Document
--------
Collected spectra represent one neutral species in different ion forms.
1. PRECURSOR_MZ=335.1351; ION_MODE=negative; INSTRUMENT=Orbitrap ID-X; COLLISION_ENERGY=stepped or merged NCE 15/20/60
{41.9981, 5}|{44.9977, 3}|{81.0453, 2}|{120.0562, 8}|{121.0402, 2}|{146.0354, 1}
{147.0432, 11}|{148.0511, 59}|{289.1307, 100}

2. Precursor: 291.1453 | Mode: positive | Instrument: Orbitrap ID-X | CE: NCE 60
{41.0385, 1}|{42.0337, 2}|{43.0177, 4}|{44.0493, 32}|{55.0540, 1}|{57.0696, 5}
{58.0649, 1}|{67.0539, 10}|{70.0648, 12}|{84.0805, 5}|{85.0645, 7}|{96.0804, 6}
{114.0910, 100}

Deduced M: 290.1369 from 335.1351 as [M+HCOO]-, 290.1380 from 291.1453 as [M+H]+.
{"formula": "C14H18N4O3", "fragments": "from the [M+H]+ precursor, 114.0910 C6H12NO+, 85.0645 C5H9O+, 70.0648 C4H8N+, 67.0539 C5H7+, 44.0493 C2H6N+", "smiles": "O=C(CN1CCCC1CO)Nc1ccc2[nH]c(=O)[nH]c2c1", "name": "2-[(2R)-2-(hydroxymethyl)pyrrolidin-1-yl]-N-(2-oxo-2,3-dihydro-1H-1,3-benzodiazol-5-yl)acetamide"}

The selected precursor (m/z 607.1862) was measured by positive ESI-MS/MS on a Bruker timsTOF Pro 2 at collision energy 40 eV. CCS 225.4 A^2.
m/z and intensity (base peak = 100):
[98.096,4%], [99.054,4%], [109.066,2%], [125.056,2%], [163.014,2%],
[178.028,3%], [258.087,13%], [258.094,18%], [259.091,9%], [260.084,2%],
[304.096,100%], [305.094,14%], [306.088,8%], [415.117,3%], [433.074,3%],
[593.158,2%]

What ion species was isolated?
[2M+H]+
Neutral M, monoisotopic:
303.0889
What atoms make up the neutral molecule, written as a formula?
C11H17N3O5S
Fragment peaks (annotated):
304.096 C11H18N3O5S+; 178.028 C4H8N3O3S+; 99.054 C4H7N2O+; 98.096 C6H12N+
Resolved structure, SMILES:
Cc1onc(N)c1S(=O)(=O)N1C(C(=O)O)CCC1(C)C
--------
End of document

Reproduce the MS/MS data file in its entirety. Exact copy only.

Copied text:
Collected spectra represent one neutral species in different ion forms.
1. PRECURSOR_MZ=335.1351; ION_MODE=negative; INSTRUMENT=Orbitrap ID-X; COLLISION_ENERGY=stepped or merged NCE 15/20/60
{41.9981, 5}|{44.9977, 3}|{81.0453, 2}|{120.0562, 8}|{121.0402, 2}|{146.0354, 1}
{147.0432, 11}|{148.0511, 59}|{289.1307, 100}

2. Precursor: 291.1453 | Mode: positive | Instrument: Orbitrap ID-X | CE: NCE 60
{41.0385, 1}|{42.0337, 2}|{43.0177, 4}|{44.0493, 32}|{55.0540, 1}|{57.0696, 5}
{58.0649, 1}|{67.0539, 10}|{70.0648, 12}|{84.0805, 5}|{85.0645, 7}|{96.0804, 6}
{114.0910, 100}

Deduced M: 290.1369 from 335.1351 as [M+HCOO]-, 290.1380 from 291.1453 as [M+H]+.
{"formula": "C14H18N4O3", "fragments": "from the [M+H]+ precursor, 114.0910 C6H12NO+, 85.0645 C5H9O+, 70.0648 C4H8N+, 67.0539 C5H7+, 44.0493 C2H6N+", "smiles": "O=C(CN1CCCC1CO)Nc1ccc2[nH]c(=O)[nH]c2c1", "name": "2-[(2R)-2-(hydroxymethyl)pyrrolidin-1-yl]-N-(2-oxo-2,3-dihydro-1H-1,3-benzodiazol-5-yl)acetamide"}

The selected precursor (m/z 607.1862) was measured by positive ESI-MS/MS on a Bruker timsTOF Pro 2 at collision energy 40 eV. CCS 225.4 A^2.
m/z and intensity (base peak = 100):
[98.096,4%], [99.054,4%], [109.066,2%], [125.056,2%], [163.014,2%],
[178.028,3%], [258.087,13%], [258.094,18%], [259.091,9%], [260.084,2%],
[304.096,100%], [305.094,14%], [306.088,8%], [415.117,3%], [433.074,3%],
[593.158,2%]

What ion species was isolated?
[2M+H]+
Neutral M, monoisotopic:
303.0889
What atoms make up the neutral molecule, written as a formula?
C11H17N3O5S
Fragment peaks (annotated):
304.096 C11H18N3O5S+; 178.028 C4H8N3O3S+; 99.054 C4H7N2O+; 98.096 C6H12N+
Resolved structure, SMILES:
Cc1onc(N)c1S(=O)(=O)N1C(C(=O)O)CCC1(C)C